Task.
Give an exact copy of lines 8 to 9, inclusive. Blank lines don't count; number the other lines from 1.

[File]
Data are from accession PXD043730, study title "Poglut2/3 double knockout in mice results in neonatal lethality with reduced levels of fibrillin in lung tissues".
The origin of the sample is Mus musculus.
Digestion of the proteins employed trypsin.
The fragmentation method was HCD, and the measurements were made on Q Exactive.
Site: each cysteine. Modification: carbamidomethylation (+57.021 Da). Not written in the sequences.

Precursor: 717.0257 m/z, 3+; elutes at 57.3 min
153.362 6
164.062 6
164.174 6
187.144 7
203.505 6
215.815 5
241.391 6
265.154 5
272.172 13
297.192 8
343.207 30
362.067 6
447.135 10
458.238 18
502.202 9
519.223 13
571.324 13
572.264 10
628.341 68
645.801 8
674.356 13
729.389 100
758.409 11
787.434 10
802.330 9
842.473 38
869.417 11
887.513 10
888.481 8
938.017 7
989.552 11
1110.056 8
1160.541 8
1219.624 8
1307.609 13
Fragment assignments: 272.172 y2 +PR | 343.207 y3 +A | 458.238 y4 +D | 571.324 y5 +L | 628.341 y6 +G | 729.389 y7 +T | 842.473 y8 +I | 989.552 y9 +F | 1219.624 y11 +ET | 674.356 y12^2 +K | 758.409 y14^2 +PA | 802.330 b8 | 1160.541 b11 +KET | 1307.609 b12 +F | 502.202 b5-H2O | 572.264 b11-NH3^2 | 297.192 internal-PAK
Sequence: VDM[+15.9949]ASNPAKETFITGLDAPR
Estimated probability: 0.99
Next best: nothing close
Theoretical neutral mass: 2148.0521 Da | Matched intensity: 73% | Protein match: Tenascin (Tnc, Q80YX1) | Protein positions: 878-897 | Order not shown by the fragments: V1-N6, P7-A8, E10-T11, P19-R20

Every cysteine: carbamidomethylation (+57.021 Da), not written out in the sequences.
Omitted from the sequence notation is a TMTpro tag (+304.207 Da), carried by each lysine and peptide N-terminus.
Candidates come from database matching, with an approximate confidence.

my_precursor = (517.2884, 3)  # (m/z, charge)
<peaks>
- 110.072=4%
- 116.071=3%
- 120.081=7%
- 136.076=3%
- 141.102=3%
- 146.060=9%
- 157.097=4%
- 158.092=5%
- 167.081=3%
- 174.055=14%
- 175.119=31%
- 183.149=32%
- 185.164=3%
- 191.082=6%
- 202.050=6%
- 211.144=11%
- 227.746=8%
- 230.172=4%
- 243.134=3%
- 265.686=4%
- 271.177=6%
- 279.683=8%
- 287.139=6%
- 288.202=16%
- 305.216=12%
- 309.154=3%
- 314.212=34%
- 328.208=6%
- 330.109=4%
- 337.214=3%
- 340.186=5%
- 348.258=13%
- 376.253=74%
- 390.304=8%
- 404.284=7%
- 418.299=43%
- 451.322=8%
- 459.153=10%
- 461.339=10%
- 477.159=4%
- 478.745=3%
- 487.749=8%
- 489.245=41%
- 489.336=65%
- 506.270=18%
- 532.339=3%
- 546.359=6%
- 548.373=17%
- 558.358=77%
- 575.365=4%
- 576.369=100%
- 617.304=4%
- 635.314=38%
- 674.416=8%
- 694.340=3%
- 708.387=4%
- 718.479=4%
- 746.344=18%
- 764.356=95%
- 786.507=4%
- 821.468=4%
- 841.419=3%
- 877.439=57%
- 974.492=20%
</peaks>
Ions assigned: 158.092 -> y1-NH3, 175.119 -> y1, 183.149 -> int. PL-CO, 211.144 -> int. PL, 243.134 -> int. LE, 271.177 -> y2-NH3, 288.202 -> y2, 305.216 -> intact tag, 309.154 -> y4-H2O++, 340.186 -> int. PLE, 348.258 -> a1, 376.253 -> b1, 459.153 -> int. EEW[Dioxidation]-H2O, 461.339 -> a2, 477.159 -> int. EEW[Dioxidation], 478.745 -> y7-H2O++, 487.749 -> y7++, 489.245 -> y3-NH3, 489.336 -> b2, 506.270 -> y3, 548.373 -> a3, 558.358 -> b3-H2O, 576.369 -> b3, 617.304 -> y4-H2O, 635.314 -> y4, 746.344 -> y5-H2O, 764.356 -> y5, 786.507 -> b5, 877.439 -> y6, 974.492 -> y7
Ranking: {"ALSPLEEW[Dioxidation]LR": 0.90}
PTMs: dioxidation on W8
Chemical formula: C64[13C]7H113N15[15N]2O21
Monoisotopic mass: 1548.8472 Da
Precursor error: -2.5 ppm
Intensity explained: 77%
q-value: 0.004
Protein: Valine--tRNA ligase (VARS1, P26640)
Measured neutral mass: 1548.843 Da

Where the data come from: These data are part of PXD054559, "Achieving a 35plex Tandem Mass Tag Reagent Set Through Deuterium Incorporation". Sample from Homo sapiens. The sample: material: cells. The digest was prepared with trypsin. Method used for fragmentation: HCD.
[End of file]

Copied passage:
164.062 6
164.174 6